What can floating wind learn from subsea industry?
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Alan Mortimer
Director of Innovation, Clean Energy
Colin McKinnon
Technical Director, Specialist Engineering and Consultancy

Floating wind technology looks to be a game-changer for the industry. This is partially driven by emerging government policy, such as the UK’s 10-point plan for a green industrial revolution, which sets out a pathway to net-zero with goals of 1 Gigawatt (GW) of floating wind capacity by 2030. While this offers the opportunity to produce renewable power from large areas of the oceans that are too deep for fixed structures, this energy alternative does come with its own challenges, many of which are familiar to Wood’s experts who encountered similar challenges in the early years of the subsea industry.

The good news is that many of the technical skills and solutions developed for subsea are directly transferable to floating wind. As organisations look to diversify into this sector, Wood’s expertise in building and operating offshore floating facilities in harsh environments has enabled us to translate total expenditure cost saving lessons to advise clients on developing economically savvy, safe and reliable floating wind farms.

What are some key subsea takeaways that will help floating wind clients?

Dynamic modelling 

As demand grows for floating wind, wind turbines and floating foundations will increase in size. This will require challenging and complex integration between system components. Accurate modelling will play a critical role in the design and optimisation of the turbine control systems and individual components, as the overall system gets larger and as we move further offshore to deeper and more severe weather conditions.

A key lesson learned from the subsea sector is the need to utilise tools which simulate the behaviours of floating systems, risers and moorings to improve the prediction accuracy of the aerodynamic, structural and hydrodynamic modelling. To address this challenge for subsea, Wood created Flexcom, a market-leading offshore marine engineering simulator which has now been developed to support floating wind assets. The next generation of this software, Flexcom Wind, quickly creates detailed floating wind asset models, allowing greater time and focus on the engineering design.

Moving the power

Floating wind developers also face the challenge of transporting the produced energy back to shore. This requires extensive, highly reliable subsea power cables. Over the years, we have seen failures in submarine power cables leading to high repair cost which resulted in difficulty securing insurance due to the cables being a single point of failure. The root cause of many of these failures can be linked to the lack of a global standard and the competitive tendering process triggering pressure to reduce costs during the design, manufacture and installation.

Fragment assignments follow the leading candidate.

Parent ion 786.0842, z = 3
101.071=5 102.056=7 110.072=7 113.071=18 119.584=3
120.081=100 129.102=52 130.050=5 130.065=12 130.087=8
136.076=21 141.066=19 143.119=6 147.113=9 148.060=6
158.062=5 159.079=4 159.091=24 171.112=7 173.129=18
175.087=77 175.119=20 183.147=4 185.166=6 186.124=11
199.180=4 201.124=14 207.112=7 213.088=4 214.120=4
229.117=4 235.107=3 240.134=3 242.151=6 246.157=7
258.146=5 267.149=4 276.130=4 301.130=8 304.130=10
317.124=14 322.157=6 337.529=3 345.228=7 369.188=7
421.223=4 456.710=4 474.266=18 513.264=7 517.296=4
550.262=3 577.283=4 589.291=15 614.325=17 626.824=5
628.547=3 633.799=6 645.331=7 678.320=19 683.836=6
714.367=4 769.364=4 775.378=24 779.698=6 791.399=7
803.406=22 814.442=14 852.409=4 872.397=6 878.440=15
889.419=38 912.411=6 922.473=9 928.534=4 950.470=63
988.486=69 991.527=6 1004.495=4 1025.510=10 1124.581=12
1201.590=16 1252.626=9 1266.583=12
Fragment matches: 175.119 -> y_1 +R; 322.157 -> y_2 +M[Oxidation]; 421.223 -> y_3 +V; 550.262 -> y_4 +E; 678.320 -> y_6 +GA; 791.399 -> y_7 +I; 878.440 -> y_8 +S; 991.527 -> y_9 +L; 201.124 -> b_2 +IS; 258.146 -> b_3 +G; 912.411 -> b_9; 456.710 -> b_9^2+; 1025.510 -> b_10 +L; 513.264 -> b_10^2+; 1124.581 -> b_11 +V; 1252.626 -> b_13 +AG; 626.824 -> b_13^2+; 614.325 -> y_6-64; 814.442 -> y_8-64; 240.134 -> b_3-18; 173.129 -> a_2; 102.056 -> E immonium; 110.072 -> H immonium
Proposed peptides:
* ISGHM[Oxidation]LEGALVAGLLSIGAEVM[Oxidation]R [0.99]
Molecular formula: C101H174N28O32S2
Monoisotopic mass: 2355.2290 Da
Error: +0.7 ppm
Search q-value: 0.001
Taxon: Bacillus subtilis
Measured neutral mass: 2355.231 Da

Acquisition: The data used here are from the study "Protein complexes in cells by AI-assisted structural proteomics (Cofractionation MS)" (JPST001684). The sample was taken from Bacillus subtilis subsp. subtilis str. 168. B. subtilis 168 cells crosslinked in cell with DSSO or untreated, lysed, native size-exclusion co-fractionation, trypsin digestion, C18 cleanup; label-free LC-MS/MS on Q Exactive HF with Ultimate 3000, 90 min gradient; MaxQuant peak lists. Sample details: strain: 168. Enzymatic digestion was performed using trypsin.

It is vital to understand the limitations of submarine cables and the implications for the design and safe installation of offshore wind facilities. Current practices, such as measuring the cables mechanical parameters, conducting testing to identify failure modes, and recommend standardised safety philosophies for installation and operation, must be considered to reduce the risk of a failure.

Back in the 1980s, when designing subsea flexible risers, the industry had no defined technical standards. However, these standards are now being tackled by Joint Industry Projects (JIPs) and technical working groups to discover the common reasons for cable failures and root cause analysis.

Working together

Finally, with competitive tendering for Government Contract for Difference, adopting a collaborative mindset can be difficult, but is essential for the success of floating wind as an alternative source of energy.  As highlighted with cables, subsea developers have found that utilising collaborative bodies like the DNV pipeline committee and JIPs, are the best way to innovate, reduce costs, solve complex problems and create a safer, more sustainable industry.

Technology developers will also need to work closely with detailed engineering and turbine companies to scale up their prototype concepts to support the new 15 Megawatts (MW) turbines.  So too will fabrication companies, who will need to develop the automated processes needed to produce 100 plus units efficiently.  The engineers, technology developers and installers will all need to work together to create specialist vessels and modify the designs to make them easier to install and repair. This approach helped deliver a profitable subsea sector and the same can be true for a successful floating wind industry.

Looking ahead

The challenges facing floating wind are not new – this up-and-coming industry can be just as effective as the subsea sector. By harnessing transferable skills and experience from working in subsea environments, the cost of floating wind energy can be levelized towards that of fixed wind whilst maintaining high levels of reliability and safety. Adopting the collaborative and innovative mindset which has positively served the subsea industry will be key to ensuring the future success of floating wind and the energy transition.

Originally published in the Global Underwater Hub Magazine.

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